An Open Letter to Rafael Correa

The Ecuadoran government recently withdrew the legal status of the well-respected Acción Ecológica, a local environmental group. The organization has been highly critical of the Correa administration's environmental policies, particularly a government-backed mining law reform. For 20 years, the group has worked closely with indigenous movement and the communities directly affected by mining and oil exploitation. Activist-writer Naomi Klein wrote the President an open letter in support of Acción Ecológica.

March 12, 2009

Dear President Correa,

As you may know, last May I had a wonderful visit to Ecuador during which I witnessed firsthand many of the bold and innovative measures your government is taking to deepen national democracy and advance the goal of economic and ecological justice. In my book The Shock Doctrine: The Rise of Disaster Capitalism, I write with great admiration about how you have stood up to U.S. imperialism in multiple ways, from exposing World Bank extortion to the closure of the base at Manta.

So it was with genuine shock and confusion that I learned of the Health Ministry’s move to close down Acción Ecológica by withdrawing its legal status. I have been following Acción Ecológica's groundbreaking (or should I say “ground protecting”) work for years. When I was in Quito, it was a genuine thrill to meet several of the group’s leaders in person and I was very proud to share a platform with the incomparable Esperanza Martínez at the official launch of the Ecuadorian edition of my book.

In my research and public speaking, I have been very fortunate to travel widely, meeting with hundreds of activist groups around the world. Yet I have never seen an environmental organization like Acción Ecológica. Too often the environmental movement is part of a professional class of NGOs, more interested in nature than in people. What impressed me so much about Acción Ecológica was the fact that it is so clearly part of a genuine people’s movement, working in direct solidarity with the communities affected by the extractive industries. It is also on the absolute vanguard of what will surely prove to be the most important intellectual movement of our time: the one seeking to protect the “rights of nature” and to fund that project by requiring the wealthy polluting nations to pay our “ecological debts.” Related to this, I was excited to learn recently that you had signed a decree to keep the Yasuni-ITT oil in the ground (at least for now).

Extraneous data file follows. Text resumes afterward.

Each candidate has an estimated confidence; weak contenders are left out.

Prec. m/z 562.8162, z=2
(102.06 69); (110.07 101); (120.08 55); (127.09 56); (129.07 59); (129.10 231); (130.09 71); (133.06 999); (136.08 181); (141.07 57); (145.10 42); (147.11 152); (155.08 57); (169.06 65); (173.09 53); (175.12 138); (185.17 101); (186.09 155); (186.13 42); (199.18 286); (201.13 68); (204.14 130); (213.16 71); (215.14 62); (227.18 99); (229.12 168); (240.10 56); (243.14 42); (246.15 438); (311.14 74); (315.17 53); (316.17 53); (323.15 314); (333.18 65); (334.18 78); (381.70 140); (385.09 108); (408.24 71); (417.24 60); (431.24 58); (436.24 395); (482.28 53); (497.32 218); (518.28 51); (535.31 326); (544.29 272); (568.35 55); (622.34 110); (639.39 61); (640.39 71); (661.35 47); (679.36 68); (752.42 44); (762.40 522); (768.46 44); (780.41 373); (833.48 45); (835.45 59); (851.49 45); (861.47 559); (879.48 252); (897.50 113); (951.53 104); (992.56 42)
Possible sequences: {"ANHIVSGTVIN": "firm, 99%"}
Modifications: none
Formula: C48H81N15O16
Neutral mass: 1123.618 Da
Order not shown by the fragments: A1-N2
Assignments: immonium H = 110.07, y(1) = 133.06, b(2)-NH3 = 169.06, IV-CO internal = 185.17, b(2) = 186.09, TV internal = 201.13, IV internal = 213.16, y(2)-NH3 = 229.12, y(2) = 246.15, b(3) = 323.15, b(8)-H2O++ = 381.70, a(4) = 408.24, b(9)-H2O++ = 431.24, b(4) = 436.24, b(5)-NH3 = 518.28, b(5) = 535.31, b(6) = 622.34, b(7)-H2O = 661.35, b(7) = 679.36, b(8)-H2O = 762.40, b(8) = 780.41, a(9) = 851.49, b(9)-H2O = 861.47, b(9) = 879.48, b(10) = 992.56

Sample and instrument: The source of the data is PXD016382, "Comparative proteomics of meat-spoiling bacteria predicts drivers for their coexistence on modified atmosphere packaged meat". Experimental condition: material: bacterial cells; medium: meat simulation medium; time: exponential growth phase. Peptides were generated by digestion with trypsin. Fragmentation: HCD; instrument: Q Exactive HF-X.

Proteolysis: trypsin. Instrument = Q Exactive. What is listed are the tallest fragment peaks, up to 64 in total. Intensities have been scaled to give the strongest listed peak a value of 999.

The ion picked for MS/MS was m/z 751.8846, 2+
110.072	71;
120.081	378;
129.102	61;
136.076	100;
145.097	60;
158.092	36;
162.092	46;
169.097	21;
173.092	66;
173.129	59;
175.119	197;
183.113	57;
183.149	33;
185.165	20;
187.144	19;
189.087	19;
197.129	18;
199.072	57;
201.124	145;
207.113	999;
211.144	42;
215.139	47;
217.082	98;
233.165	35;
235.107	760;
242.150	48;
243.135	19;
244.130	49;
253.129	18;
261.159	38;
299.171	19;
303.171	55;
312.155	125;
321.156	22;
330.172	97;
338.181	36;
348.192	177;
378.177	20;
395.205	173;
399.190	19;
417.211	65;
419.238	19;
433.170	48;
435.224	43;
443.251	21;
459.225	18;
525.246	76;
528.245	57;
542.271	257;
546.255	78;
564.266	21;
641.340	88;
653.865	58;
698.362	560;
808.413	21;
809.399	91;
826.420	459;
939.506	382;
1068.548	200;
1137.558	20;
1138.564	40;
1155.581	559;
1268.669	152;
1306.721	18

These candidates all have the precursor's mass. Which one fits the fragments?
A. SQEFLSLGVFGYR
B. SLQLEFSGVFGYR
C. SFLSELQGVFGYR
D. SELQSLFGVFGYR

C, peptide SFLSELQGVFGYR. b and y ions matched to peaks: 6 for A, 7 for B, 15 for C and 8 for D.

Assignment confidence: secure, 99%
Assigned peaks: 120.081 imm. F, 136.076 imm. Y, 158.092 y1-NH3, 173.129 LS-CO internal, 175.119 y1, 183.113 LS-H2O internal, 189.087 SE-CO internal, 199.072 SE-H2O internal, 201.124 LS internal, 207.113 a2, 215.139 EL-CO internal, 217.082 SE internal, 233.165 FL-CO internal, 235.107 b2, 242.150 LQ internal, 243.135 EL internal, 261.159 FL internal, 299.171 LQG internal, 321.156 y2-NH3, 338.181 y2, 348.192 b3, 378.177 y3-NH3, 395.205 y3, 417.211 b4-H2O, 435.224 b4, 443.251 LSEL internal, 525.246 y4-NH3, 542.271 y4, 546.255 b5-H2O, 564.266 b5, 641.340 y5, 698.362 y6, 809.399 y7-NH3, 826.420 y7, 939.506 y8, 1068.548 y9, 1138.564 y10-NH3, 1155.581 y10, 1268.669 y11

That is what makes the attacks on Acción Ecológica so disconcerting. As you well know, in nine months, the United Nations Climate Change Conference will take place in Copenhagen. This may be the most important gathering for the future of our planet, a chance to put global warming back on the international agenda (after being pushed off by the financial meltdown) and, more importantly, to resist the push from financial speculators to have a “green bubble” to replace the derivatives bubble.

There are many of us who are determined to put the issue of “ecological debt” at the very center of the debate in Copenhagen. Ecuador should naturally be at the forefront of this movement, which is why, in the lead-up to Copenhagen, activists around the world are looking to your country for inspiration.

What a shame it is that instead of seeing what I saw—a progressive government working with grassroots and indigenous movements to find solutions that reconcile economic justice with ecological imperatives and indigenous rights—these activists are instead seeing something all too familiar: a state seemingly using its power to weaken dissent. In this crucial time, we need Acción Ecológica more than ever, and we need it to be as strong and stable as possible.

Mr. President, I fully realize how difficult it is for an outsider to understand the complex internal forces shaping actions in another country. I may very well have misconstrued your government’s intentions, and if so, I am genuinely sorry. Still, I thought you would want to know how this action is being perceived by many outside Ecuador who are anxious to work with you in the run up to Copenhagen.

With great respect,

Naomi Klein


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